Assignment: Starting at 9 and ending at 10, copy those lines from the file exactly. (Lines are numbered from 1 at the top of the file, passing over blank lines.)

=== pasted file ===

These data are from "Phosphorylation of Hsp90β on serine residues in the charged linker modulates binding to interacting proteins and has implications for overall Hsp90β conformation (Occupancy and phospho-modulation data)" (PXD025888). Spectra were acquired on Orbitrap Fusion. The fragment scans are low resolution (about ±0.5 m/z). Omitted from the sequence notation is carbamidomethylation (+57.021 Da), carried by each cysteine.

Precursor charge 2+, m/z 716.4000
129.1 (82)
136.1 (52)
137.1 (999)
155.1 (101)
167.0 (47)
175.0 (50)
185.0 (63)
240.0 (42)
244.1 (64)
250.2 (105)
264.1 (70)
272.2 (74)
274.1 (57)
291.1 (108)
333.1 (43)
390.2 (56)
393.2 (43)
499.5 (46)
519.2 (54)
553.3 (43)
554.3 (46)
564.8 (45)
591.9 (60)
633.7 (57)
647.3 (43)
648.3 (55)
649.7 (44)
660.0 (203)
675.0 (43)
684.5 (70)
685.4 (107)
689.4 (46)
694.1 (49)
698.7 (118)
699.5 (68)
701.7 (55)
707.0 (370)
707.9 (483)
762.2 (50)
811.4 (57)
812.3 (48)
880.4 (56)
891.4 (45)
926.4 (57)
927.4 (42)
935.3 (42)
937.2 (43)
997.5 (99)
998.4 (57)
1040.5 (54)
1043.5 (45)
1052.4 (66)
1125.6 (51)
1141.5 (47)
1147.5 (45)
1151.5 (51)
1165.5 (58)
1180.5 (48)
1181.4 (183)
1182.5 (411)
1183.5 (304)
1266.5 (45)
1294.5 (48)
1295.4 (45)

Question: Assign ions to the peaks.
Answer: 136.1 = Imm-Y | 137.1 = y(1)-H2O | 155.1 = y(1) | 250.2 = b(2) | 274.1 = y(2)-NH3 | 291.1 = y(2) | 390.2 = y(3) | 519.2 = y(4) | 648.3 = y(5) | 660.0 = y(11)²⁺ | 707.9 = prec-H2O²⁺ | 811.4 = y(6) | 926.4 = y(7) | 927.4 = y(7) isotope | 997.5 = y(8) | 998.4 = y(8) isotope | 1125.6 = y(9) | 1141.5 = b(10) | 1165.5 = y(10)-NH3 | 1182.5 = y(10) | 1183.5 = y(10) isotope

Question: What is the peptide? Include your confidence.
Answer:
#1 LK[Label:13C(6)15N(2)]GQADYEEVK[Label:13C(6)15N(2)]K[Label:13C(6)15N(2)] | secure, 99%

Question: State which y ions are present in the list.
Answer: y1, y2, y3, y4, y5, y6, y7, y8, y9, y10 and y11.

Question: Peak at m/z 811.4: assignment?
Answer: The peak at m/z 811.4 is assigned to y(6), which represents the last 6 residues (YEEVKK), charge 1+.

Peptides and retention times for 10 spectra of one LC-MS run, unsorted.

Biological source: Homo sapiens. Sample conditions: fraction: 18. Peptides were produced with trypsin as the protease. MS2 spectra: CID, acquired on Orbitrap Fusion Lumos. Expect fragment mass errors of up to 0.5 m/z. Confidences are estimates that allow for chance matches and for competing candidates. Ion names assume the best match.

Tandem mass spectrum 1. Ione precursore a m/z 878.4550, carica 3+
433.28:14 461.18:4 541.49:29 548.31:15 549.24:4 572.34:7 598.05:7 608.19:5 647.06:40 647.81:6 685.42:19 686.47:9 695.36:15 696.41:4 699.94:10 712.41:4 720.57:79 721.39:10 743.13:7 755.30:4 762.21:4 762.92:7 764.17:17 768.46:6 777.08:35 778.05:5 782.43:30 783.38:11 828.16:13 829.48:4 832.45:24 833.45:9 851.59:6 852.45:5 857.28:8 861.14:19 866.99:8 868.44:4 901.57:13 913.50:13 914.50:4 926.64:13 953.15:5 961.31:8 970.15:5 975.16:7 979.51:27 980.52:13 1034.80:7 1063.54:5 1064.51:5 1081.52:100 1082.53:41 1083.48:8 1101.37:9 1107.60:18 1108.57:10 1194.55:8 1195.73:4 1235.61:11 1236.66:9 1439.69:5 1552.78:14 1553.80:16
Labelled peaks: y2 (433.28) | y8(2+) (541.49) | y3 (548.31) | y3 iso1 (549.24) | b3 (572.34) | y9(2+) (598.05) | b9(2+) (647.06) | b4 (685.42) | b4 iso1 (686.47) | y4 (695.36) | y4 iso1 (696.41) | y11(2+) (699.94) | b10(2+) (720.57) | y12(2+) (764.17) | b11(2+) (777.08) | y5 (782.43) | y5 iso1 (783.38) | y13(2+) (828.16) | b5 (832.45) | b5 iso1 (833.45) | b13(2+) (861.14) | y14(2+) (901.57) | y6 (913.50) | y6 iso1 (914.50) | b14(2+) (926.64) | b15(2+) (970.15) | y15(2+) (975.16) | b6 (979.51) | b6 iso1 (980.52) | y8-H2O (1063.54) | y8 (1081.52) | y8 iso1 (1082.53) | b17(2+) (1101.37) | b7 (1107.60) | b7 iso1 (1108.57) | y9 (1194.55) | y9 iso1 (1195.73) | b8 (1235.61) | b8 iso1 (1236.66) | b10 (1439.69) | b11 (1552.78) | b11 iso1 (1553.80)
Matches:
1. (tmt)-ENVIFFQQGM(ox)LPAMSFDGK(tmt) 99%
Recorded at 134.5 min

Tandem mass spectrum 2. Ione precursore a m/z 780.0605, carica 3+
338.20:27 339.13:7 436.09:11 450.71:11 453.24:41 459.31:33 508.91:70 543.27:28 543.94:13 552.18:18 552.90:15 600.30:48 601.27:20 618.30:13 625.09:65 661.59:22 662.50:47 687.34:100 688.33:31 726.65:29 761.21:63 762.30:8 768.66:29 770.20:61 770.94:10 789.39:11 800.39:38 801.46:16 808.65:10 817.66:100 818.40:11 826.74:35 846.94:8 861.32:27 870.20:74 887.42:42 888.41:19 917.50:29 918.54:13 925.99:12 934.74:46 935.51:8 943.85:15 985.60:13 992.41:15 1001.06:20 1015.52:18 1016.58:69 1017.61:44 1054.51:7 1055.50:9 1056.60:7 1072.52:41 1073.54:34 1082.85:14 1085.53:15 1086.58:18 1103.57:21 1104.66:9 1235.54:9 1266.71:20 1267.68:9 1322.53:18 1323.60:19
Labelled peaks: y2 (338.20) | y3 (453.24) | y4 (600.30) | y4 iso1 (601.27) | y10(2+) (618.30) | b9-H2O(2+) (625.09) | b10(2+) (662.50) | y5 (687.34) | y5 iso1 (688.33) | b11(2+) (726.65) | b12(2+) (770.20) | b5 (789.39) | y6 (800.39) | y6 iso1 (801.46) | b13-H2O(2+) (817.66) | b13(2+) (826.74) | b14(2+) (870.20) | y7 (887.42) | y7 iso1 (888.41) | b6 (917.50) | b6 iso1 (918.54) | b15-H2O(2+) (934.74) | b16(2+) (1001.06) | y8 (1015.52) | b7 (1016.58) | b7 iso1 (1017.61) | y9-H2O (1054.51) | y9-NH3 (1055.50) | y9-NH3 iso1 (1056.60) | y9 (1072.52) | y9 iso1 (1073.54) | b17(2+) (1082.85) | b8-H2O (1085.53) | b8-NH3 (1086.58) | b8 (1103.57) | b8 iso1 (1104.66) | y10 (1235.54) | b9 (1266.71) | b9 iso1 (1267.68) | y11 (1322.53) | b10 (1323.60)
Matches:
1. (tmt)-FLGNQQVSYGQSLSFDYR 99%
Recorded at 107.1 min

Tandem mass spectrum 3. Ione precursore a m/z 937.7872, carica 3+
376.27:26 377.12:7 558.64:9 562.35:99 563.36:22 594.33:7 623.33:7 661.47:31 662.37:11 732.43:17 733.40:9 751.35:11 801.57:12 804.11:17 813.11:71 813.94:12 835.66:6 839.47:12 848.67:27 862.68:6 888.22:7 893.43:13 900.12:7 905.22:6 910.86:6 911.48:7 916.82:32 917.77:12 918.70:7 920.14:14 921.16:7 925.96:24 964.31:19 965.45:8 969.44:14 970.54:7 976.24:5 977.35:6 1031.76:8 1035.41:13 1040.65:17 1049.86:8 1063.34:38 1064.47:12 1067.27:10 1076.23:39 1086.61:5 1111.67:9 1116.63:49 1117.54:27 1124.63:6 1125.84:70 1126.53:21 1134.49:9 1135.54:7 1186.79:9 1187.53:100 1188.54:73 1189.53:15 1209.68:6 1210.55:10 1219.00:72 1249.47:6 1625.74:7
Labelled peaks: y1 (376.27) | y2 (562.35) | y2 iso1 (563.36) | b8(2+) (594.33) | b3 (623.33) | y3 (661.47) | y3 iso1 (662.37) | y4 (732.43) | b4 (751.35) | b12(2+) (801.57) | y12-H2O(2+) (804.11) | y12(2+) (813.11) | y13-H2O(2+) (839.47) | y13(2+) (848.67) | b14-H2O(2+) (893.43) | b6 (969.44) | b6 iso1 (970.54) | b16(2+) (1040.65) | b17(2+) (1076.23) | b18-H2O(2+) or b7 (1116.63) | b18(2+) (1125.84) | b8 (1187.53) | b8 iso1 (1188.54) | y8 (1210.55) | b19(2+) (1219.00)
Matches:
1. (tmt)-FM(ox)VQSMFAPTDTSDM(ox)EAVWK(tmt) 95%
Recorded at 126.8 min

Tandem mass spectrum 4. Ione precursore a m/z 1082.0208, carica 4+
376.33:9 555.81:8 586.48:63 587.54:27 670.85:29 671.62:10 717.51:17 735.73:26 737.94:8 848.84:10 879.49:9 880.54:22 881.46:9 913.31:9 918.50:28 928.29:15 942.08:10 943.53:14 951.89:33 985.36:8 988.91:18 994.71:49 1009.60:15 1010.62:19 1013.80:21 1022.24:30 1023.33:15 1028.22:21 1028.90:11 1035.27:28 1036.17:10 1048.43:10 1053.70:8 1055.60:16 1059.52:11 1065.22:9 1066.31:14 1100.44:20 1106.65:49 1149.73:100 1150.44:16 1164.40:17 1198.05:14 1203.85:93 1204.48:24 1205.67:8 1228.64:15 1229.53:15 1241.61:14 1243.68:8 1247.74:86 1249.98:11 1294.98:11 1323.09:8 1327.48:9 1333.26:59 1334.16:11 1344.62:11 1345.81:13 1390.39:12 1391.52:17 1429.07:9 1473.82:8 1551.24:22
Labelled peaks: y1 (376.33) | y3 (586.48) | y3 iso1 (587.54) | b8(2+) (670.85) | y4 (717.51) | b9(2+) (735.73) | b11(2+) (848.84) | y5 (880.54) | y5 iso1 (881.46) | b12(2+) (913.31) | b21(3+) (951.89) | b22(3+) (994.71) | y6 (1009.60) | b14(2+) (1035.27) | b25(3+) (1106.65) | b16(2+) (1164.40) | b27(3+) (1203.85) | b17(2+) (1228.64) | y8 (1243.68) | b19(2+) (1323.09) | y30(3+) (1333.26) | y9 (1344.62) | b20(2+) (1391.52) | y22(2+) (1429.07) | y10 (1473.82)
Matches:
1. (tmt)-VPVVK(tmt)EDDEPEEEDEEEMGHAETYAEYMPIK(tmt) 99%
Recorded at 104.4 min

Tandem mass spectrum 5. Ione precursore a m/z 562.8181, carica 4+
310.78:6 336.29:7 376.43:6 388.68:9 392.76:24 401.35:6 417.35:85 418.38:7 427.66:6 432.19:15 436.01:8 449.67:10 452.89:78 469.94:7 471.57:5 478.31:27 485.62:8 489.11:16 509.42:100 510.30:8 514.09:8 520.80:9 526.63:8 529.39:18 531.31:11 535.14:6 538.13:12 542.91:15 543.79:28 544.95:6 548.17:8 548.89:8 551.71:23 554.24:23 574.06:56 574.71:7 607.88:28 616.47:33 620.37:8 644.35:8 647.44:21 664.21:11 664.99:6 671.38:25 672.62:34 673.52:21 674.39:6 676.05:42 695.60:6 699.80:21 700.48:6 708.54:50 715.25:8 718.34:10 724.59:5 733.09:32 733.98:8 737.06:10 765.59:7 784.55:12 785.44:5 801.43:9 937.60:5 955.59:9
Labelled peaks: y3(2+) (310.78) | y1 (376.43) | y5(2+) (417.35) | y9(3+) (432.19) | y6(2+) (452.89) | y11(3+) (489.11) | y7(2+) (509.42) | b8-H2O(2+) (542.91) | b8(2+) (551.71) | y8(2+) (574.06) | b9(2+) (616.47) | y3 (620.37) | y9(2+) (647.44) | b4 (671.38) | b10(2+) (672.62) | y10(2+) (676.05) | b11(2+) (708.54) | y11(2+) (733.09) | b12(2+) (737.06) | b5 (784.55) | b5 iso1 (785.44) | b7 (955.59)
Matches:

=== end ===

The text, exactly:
185.0 (63)
240.0 (42)